New Delhi: India is gearing up to implement a major strategy with Myanmar under its ‘Neighbourhood First’ policy as the country’s leader Aung San Suu Kyi and her party, National League for Democracy (NLD), registered a landslide victory in the general elections Wednesday.
This was the second general election that was held in Myanmar on 8 November since the end of its military rule in 2011. While the votes are still being counted, the ruling NLD has secured 346 seats, much ahead of the 322 seats required to form the new government.
Prime Minister Narendra Modi Thursday hailed the election process in Myanmar and Suu Kyi’s win as a “successful” effort in the “ongoing democratic transition” in the South Asian nation.
Modi was one of the first world leaders to congratulate Suu Kyi. Apart from Modi, Japan and Singapore prime ministers have also wished her.
But what New Delhi is truly keen on doing now is to bring Myanmar under the Indo-Pacific construct, Indian diplomatic sources told ThePrint.
According to the sources, as one of the key countries in the Association of Southeast Asian Nations (ASEAN) grouping, Myanmar’s entry into the Indo-Pacific initiative will prove to be a “successful strategy” as it plans to align more with “like-minded” countries and aims to stand firm against China.
However, the general election results have been disputed by the opposition party — Union Solidarity and Development Party (USDP) — which is heavily backed by the Army. At a press conference Wednesday, the USDP said it will not accept the results.
Ensure Myanmar maintains balance between India, China
India has been firming up plans, much before the elections, to make Myanmar a part of the Indo-Pacific policy. This will also be India’s strategy to “steer Myanmar away from the Chinese grip”, sources said.
Addressing the ASEAN-India Summit Thursday, Modi said: “There is ample closeness between India’s ‘Indo-Pacific Oceans Initiative’ and ASEAN’s ‘Outlook on Indo Pacific’. We firmly believe that a ‘Cohesive and Responsive ASEAN’ is essential for security and growth for all in the region.”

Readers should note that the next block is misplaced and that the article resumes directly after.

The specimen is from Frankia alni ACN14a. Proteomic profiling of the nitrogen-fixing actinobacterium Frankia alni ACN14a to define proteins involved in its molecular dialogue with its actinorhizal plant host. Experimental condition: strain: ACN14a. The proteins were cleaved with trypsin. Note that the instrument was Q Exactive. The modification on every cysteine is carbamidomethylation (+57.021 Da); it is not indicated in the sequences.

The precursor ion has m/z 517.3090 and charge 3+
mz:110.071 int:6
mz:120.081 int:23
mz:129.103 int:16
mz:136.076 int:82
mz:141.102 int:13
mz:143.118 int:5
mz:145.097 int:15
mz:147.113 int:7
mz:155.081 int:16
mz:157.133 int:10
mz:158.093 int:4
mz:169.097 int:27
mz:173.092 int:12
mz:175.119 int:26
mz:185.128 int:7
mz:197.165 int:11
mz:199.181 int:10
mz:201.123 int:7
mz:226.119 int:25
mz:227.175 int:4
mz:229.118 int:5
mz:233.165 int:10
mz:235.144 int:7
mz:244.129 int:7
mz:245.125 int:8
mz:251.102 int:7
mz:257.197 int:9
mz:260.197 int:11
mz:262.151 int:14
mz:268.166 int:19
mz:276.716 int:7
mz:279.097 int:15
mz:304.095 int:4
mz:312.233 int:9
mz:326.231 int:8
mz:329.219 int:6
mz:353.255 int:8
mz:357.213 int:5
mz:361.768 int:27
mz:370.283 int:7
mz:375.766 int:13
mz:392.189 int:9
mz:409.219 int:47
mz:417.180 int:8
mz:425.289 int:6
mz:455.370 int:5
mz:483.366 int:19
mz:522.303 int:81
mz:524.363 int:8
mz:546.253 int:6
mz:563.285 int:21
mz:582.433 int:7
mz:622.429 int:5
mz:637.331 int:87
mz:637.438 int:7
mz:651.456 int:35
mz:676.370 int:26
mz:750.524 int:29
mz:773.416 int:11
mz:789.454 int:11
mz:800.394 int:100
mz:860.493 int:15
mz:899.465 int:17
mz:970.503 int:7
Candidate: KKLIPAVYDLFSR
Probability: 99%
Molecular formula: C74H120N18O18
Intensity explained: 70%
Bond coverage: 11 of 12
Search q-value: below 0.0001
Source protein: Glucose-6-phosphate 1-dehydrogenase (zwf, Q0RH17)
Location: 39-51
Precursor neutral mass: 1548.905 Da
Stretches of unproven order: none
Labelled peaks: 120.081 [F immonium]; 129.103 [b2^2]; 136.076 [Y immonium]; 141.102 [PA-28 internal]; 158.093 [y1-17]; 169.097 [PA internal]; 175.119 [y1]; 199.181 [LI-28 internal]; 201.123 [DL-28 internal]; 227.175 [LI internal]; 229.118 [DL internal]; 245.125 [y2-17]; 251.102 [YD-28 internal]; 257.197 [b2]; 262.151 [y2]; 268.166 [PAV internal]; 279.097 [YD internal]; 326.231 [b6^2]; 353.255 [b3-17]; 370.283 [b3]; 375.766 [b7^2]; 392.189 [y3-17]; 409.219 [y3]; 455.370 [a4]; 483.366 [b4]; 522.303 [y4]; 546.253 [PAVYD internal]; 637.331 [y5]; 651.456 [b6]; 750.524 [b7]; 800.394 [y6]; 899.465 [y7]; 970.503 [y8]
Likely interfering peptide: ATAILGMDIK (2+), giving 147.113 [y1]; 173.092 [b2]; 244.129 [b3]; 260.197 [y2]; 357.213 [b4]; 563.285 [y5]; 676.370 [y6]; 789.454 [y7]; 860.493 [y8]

Rajiv Bhatia, distinguished fellow, Gateway House, and India’s former ambassador to Myanmar, said while the election results came as expected, the modus vivendi between Suu Kyi and the Myanmar Army will prevail.
“We can be sure now that we will deal with a stable government and that Suu Kyi will have an upper hand this time in some key matters. But India has to now work and ensure that Myanmar maintains a balance between us and China,” he added.
Rohingya repatriation a sticking point
Diplomatic sources are concerned that the issue of Rohingya repatriation in which ties with Bangladesh are also involved, can prove to be a sticking point between India and Myanmar.
The issue of Muslim Rohingya population and rising Covid cases are some of the long-term challenges facing Myanmar’s new government now.
Suu Kyi is still facing grave charges of genocide at the International Court of Justice in The Hague over the Rohingya issue, where she has denied the allegations during a case based on a complaint from a group of Muslim-majority nations in 2019.
Following large-scale persecution there, millions of Rohingyas sought refuge in Bangladesh as well as in India. There are about 40,000 Rohingya refugees in India and 1 million in Bangladesh.
“This is a big issue between Bangladesh and Myanmar, and India has offered to play a helpful role in that even as it has taken upon itself to ensure their safe return. This will continue to be a challenging task,” added Bhatia.
During his last visit to Myanmar in October, Foreign Secretary Harsh Vardhan Shringla had discussed the Rohingya issue with Suu Kyi.
Shringla, who was also accompanied by Army Chief General M.M. Naravane, gifted a Kilo-class submarine — INS Sindhuvir — to Myanmar Navy to boost maritime security ties with the country.
Why news media is in crisis & How you can fix it
India needs free, fair, non-hyphenated and questioning journalism even more as it faces multiple crises.
But the news media is in a crisis of its own. There have been brutal layoffs and pay-cuts. The best of journalism is shrinking, yielding to crude prime-time spectacle.
ThePrint has the finest young reporters, columnists and editors working for it. Sustaining journalism of this quality needs smart and thinking people like you to pay for it. Whether you live in India or overseas, you can do it here.